In Phnom Penh still
Phnom Penh Travel Blog› entry 24 of 26 › view all entries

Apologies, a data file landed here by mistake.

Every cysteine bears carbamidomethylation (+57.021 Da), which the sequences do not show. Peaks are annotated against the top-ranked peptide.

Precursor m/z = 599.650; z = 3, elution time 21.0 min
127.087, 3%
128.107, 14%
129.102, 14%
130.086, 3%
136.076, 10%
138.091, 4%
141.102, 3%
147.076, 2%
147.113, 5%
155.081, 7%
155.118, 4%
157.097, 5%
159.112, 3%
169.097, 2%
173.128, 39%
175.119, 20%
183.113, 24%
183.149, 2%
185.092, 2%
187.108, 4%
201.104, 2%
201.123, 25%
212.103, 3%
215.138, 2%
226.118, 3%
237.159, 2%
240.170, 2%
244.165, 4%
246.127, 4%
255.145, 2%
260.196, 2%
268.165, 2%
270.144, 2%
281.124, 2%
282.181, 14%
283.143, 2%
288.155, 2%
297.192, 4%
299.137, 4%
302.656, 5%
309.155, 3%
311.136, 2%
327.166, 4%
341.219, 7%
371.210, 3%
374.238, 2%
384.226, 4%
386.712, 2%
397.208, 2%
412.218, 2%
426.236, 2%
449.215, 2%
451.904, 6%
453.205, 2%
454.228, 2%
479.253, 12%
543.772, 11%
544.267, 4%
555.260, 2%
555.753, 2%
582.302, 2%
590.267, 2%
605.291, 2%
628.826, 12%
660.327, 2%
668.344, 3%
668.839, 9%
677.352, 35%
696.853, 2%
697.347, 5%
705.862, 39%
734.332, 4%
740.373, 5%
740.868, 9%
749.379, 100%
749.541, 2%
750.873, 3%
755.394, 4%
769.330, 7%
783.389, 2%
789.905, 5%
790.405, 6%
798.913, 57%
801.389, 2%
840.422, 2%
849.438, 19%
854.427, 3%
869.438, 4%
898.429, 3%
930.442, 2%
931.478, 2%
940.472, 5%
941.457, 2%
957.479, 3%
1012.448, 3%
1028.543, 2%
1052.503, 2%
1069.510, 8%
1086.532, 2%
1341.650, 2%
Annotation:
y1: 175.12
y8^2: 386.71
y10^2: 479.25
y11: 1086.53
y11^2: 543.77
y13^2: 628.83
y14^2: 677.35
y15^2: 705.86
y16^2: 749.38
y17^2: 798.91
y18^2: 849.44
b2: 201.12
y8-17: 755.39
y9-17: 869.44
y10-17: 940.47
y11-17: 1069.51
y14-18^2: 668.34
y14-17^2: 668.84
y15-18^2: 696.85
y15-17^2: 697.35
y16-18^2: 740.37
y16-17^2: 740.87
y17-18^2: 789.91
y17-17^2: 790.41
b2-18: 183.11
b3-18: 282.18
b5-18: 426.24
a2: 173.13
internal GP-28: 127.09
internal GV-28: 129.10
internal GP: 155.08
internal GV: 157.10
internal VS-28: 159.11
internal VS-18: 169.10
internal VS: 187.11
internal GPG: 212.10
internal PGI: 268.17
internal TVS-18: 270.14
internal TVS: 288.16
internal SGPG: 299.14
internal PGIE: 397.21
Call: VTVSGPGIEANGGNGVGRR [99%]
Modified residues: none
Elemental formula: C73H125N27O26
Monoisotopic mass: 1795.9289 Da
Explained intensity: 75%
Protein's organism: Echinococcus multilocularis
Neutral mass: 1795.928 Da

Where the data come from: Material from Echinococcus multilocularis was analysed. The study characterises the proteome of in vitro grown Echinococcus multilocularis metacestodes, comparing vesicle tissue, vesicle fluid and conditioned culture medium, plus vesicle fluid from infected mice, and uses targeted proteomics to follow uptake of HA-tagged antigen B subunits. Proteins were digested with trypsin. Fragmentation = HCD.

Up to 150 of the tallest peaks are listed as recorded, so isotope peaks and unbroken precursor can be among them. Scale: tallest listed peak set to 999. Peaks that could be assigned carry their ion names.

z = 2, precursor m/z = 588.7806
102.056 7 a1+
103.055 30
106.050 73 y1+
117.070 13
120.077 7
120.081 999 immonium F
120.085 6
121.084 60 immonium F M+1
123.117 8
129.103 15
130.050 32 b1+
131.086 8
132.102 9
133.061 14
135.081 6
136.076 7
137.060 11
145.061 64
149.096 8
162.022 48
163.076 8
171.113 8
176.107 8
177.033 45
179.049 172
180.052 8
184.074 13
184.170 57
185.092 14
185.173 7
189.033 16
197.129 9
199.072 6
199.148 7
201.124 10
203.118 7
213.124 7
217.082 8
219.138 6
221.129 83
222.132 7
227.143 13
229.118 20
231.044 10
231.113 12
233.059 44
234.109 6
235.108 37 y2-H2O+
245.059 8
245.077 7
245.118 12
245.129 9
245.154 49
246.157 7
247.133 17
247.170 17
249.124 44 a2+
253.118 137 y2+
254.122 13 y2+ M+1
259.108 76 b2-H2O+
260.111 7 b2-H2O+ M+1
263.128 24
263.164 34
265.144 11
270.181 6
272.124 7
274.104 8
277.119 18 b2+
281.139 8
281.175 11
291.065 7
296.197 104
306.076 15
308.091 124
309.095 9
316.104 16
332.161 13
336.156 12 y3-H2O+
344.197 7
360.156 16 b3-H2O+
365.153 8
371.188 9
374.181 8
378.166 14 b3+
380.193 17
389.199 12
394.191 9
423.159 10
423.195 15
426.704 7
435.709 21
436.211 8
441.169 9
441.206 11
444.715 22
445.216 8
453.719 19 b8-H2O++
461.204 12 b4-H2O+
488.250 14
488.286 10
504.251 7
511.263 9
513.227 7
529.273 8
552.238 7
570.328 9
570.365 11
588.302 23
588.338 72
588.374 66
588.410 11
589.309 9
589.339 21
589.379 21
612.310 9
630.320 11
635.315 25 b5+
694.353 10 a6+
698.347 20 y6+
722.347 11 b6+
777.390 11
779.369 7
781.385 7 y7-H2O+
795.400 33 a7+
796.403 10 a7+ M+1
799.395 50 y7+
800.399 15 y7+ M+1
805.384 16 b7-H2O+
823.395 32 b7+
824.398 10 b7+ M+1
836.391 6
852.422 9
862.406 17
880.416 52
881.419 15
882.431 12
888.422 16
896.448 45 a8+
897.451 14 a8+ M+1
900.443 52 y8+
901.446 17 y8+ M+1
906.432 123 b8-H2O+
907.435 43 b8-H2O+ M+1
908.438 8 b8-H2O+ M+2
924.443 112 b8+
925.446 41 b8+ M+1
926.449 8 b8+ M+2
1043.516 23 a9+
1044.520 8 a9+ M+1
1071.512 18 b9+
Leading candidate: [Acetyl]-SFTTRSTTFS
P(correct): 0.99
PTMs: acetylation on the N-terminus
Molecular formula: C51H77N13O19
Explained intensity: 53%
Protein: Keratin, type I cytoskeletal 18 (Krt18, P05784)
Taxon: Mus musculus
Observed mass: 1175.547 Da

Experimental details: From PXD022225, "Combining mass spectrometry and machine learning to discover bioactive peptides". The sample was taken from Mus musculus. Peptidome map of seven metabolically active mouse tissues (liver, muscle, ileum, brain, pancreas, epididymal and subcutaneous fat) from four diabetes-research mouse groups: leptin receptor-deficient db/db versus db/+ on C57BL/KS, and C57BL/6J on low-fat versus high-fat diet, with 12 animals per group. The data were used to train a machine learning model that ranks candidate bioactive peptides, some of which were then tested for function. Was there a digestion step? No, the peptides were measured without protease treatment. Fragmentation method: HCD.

My first day in Phnom Penh i attempted to walk to the tourist sites on my own...think more effort than not though as asked constantly all the way to the centre whether i would like a ride etc......And the heat is definitely way to intense here for walking but i persevered, making my way to see the Wat Phnom...lots of people staring at me as usual...lots of beggars here too though, with limbs missing. I then made it to the riverside and made it down to the National Museum....housed in such a lovely building, red terracota colour. Lots of buddha statues etc. I then tried to get into see the Royal Palace but not allowed in cause I was showing my arms (shawl round them no good) so went back over to the river to try and catch a bit of a breeze and then sat in the Frog and Lettuce bar for a happy hour bit of the Anchor Beer they serve here. Then decided i couldn't face the walk back to got a moto for $1. Met up with a Cambodian driver from 'Same Same Guest house' called Mr Bea who offered to take me to a 'local' Camboidan restaurant with his friends and then on to a nightclub with lots of prostitutes and white guys there :-(/. The next day I relaxed on one of the stilt bars overlooking the lake, but so hot I made my way to the swimming pool to cool down (not quite as dirty or dangerous as the Vietnamese one). After that I arranged with Mr B to be my driver, taking me to the sites of the Khmer Rouge legacy or 'Death Tour' as an Australian guy i met called it. First to the Tuol Sleng Museum - this used to be a school but in 1975 Pol Pot's security forced turned it into Security Prison - the largest centre of detention and torture - whilst from the outside it still looks like a school, inside there are a series of rooms with a steel bed in and a foot clamp, nothing else other thatn a huge photo on the wall showing a terrible scene of someone who had obviously been tortured/starving to death on the bed. You then move round to other buildings full of photos of the people brought to the prison and killed (over 100 a day to begin with) and the chair where the people were photographed when first arriving. Upstairs were little cells made out of bricks on the first level with each classroom a whole knocked through as a door to the next and then the floor above were wooden cells. So badly made and looked like they'd been made so quickly. And then on to the final building where there were paintings by one of the seven only people to have survived being in the prison - of scenes of how they tortured people, sculls in glass cabinets showing bullet wounds or where they'd been blugened to death. There were then a series of photos of Khmer Rouge soldiers/workers who had survived. We then went on to the Killing Fields of Choeung Ek - a bit outside the centre of Phnom Penh....first confronted by a huge stupa that serves as a memorial to the 17 000 people killed. The stupa has shelves full of sculls of the people killed, grouped together by age, and then at the very bottom a pile of clothes from the people who had been killed. I walked round the site, looking at the many holes in the ground - quite suprised how small they were - may have filled with mud over the years. Saw a tree that was used to beat children to death and then another where they used to hang large speakers playing revolutionary songs to drown out the sound of screams etc....there were also still clothes poking out the ground in the field...still there after over 20 years. We then went to a little shack nearby, which sold dog to eat - chunks cooked in a huge pot this time with large ants as well (not sure if they were supposed to be there or not?) -Mr b bought some to take back for his customers....we then went back to town and to a buffet restuarant, frequented by local Cambodians. To eat we had to get a plate of sea food and veg and then another plate with raw meat...we then went back to the table, where the waitresses had placed a gas cooker for us to cook some green veg and the meat (they constantly came round with the broth/soup stuff to cook more of the mushrooms and veg). Quite a tasty meal, but little did I know that I had got food poisoning and have a awful night being severely ill..urgh, the whole next day was a right off as well. When finally recovered on the Saturday Mr b offered to taking me to his family's house in the province next to the boarder with Vietnam...thought it would be an experience so we went and got a taxi from the centre of Phnom Penh by the market...negotiating in cambodian for a taxi. We got in one with 5 other passengers plus the driver - so 8 people in the car! Couldn't believe it - the driver shared his seat with one of the passengers!!!!! Went in the direction 2 hours back along the road i'd come from Vietnam, on the ferry again and then dropped at the side of the road where we walked a little way to a wooden house on stilts. All of Mr B's relatives were already there when we arrived at 2pm (uncles/cousins/brothers/sister/sister inlaw'/mum/dad) with the men mostly already drunk on Rice wine. Mr b is the richest in the family and the 2nd oldest brother - as a result, his youngest sister and brother did everything he told them to (take our bags, go to the market, get us food, bring him Rice wine) - was unbelievable. The mum brought out food, rice and barbequed pork and grilled fish...she seemed to be constantly bringing out/clearing away food and plates. The dad who had been hit by a landmine was mostly lying around. The youngest sistere who was 16 took me to the local market on the back of her bike, she didn't have very good English but was very sweet...we met one of her friends there and then went on to the local school where I met the English teacher and was brought to sit down - 30 children surrounded me, with 2 confident students with very good English asking me lots of questions. They then asked if they could come and visit me at the house later to talk more, which they did. By 8pm all the men were drunk or had gone...so we went upstairs to big room where everyone was sleeping together...wooden (maybe bamboo) floor...they don't sleep on matresses but had bought one over from the uncles house for me to sleep on, which I was very grateful for. I didn't have a mosquito net though unfortunately so got bitten on my feet quite badly...keeping the fan on at night seemed to keep them away. Not a brilliant nights sleep either because of the dogs barking and then the family getting up at around 5am but did seem to sleep until 9am after that. We then sat around on the wooden rafters for awhile, I watched the family wash there clothes (they got water froma pump in the ground) and they took showers there with clothes wrapped round them. Mr b and I went down to a local restaurant and had an ice coffess with lots of condensed milk as always, and then collected our stuff and waited by the side of the road for a taxi to pass by. Back to Phnom Penh where we again relaxed at the lakeside 'Same Same'GH'. On Monday, my final day in Phnom Penh I went down to the tourist market and bought lots more scarfs and then went to the Royal Palace with the proper clothes to be able to get in - absolutely massive complex with lots of different buildings, with elaborate interiors - very strict on not taking photos and taking your shoes off. Tried to find the Silver Pagoda only to realise i'd been to it - not the outside that was silver, but the tiled floors!!